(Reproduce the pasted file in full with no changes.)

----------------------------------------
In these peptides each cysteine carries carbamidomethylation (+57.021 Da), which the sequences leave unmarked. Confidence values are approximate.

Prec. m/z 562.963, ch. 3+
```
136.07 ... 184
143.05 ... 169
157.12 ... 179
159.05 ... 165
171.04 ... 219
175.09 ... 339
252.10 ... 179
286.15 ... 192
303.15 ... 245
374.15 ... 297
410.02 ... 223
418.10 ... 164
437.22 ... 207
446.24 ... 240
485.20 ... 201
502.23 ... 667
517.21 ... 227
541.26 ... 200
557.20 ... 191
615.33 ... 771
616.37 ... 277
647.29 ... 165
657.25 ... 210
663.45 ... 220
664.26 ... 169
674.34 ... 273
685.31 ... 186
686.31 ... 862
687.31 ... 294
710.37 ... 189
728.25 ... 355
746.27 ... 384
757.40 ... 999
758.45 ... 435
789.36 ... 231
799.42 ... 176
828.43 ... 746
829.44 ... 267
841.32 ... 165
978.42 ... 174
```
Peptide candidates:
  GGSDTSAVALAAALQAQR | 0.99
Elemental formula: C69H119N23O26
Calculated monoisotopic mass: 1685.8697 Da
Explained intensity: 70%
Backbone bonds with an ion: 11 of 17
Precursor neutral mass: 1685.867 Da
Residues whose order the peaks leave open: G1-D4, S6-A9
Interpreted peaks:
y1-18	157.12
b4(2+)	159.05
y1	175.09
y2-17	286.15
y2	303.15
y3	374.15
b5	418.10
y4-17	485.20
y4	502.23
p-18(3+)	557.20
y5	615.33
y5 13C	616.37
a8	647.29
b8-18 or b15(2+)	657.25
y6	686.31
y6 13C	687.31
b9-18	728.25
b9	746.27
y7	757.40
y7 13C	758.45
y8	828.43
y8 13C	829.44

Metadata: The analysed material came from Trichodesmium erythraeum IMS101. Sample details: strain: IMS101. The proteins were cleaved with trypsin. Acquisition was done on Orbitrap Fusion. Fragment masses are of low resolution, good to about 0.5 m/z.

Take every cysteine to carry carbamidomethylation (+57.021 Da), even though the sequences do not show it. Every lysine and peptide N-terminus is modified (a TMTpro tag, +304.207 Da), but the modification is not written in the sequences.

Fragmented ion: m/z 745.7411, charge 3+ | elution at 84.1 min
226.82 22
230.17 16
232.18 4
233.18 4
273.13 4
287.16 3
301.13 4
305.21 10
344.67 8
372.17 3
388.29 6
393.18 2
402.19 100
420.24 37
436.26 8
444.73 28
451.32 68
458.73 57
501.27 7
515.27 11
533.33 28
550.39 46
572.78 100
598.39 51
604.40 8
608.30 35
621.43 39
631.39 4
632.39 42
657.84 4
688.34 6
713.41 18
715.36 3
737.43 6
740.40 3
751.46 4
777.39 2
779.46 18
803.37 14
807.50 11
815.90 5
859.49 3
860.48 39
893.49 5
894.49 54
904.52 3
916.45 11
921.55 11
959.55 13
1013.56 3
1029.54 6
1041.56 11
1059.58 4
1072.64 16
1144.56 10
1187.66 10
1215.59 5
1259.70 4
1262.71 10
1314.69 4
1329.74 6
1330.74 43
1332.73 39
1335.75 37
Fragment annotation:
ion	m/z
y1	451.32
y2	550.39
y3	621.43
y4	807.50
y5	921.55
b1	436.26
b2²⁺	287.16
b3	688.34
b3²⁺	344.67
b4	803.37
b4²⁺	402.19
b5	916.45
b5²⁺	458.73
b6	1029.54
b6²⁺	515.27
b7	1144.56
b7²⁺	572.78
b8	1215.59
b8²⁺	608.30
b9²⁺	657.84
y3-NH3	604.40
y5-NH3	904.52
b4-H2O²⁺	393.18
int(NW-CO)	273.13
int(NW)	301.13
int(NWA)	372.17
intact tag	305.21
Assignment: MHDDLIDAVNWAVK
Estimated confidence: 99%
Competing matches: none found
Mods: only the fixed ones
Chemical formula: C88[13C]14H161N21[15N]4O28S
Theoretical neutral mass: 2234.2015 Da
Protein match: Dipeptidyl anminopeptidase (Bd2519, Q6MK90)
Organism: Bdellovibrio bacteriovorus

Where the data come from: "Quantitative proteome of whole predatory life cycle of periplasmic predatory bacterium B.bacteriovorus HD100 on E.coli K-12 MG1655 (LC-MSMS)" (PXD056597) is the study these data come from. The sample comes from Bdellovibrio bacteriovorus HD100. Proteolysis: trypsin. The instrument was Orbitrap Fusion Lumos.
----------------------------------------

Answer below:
In these peptides each cysteine carries carbamidomethylation (+57.021 Da), which the sequences leave unmarked. Confidence values are approximate.

Prec. m/z 562.963, ch. 3+
```
136.07 ... 184
143.05 ... 169
157.12 ... 179
159.05 ... 165
171.04 ... 219
175.09 ... 339
252.10 ... 179
286.15 ... 192
303.15 ... 245
374.15 ... 297
410.02 ... 223
418.10 ... 164
437.22 ... 207
446.24 ... 240
485.20 ... 201
502.23 ... 667
517.21 ... 227
541.26 ... 200
557.20 ... 191
615.33 ... 771
616.37 ... 277
647.29 ... 165
657.25 ... 210
663.45 ... 220
664.26 ... 169
674.34 ... 273
685.31 ... 186
686.31 ... 862
687.31 ... 294
710.37 ... 189
728.25 ... 355
746.27 ... 384
757.40 ... 999
758.45 ... 435
789.36 ... 231
799.42 ... 176
828.43 ... 746
829.44 ... 267
841.32 ... 165
978.42 ... 174
```
Peptide candidates:
  GGSDTSAVALAAALQAQR | 0.99
Elemental formula: C69H119N23O26
Calculated monoisotopic mass: 1685.8697 Da
Explained intensity: 70%
Backbone bonds with an ion: 11 of 17
Precursor neutral mass: 1685.867 Da
Residues whose order the peaks leave open: G1-D4, S6-A9
Interpreted peaks:
y1-18	157.12
b4(2+)	159.05
y1	175.09
y2-17	286.15
y2	303.15
y3	374.15
b5	418.10
y4-17	485.20
y4	502.23
p-18(3+)	557.20
y5	615.33
y5 13C	616.37
a8	647.29
b8-18 or b15(2+)	657.25
y6	686.31
y6 13C	687.31
b9-18	728.25
b9	746.27
y7	757.40
y7 13C	758.45
y8	828.43
y8 13C	829.44

Metadata: The analysed material came from Trichodesmium erythraeum IMS101. Sample details: strain: IMS101. The proteins were cleaved with trypsin. Acquisition was done on Orbitrap Fusion. Fragment masses are of low resolution, good to about 0.5 m/z.

Take every cysteine to carry carbamidomethylation (+57.021 Da), even though the sequences do not show it. Every lysine and peptide N-terminus is modified (a TMTpro tag, +304.207 Da), but the modification is not written in the sequences.

Fragmented ion: m/z 745.7411, charge 3+ | elution at 84.1 min
226.82 22
230.17 16
232.18 4
233.18 4
273.13 4
287.16 3
301.13 4
305.21 10
344.67 8
372.17 3
388.29 6
393.18 2
402.19 100
420.24 37
436.26 8
444.73 28
451.32 68
458.73 57
501.27 7
515.27 11
533.33 28
550.39 46
572.78 100
598.39 51
604.40 8
608.30 35
621.43 39
631.39 4
632.39 42
657.84 4
688.34 6
713.41 18
715.36 3
737.43 6
740.40 3
751.46 4
777.39 2
779.46 18
803.37 14
807.50 11
815.90 5
859.49 3
860.48 39
893.49 5
894.49 54
904.52 3
916.45 11
921.55 11
959.55 13
1013.56 3
1029.54 6
1041.56 11
1059.58 4
1072.64 16
1144.56 10
1187.66 10
1215.59 5
1259.70 4
1262.71 10
1314.69 4
1329.74 6
1330.74 43
1332.73 39
1335.75 37
Fragment annotation:
ion	m/z
y1	451.32
y2	550.39
y3	621.43
y4	807.50
y5	921.55
b1	436.26
b2²⁺	287.16
b3	688.34
b3²⁺	344.67
b4	803.37
b4²⁺	402.19
b5	916.45
b5²⁺	458.73
b6	1029.54
b6²⁺	515.27
b7	1144.56
b7²⁺	572.78
b8	1215.59
b8²⁺	608.30
b9²⁺	657.84
y3-NH3	604.40
y5-NH3	904.52
b4-H2O²⁺	393.18
int(NW-CO)	273.13
int(NW)	301.13
int(NWA)	372.17
intact tag	305.21
Assignment: MHDDLIDAVNWAVK
Estimated confidence: 99%
Competing matches: none found
Mods: only the fixed ones
Chemical formula: C88[13C]14H161N21[15N]4O28S
Theoretical neutral mass: 2234.2015 Da
Protein match: Dipeptidyl anminopeptidase (Bd2519, Q6MK90)
Organism: Bdellovibrio bacteriovorus

Where the data come from: "Quantitative proteome of whole predatory life cycle of periplasmic predatory bacterium B.bacteriovorus HD100 on E.coli K-12 MG1655 (LC-MSMS)" (PXD056597) is the study these data come from. The sample comes from Bdellovibrio bacteriovorus HD100. Proteolysis: trypsin. The instrument was Orbitrap Fusion Lumos.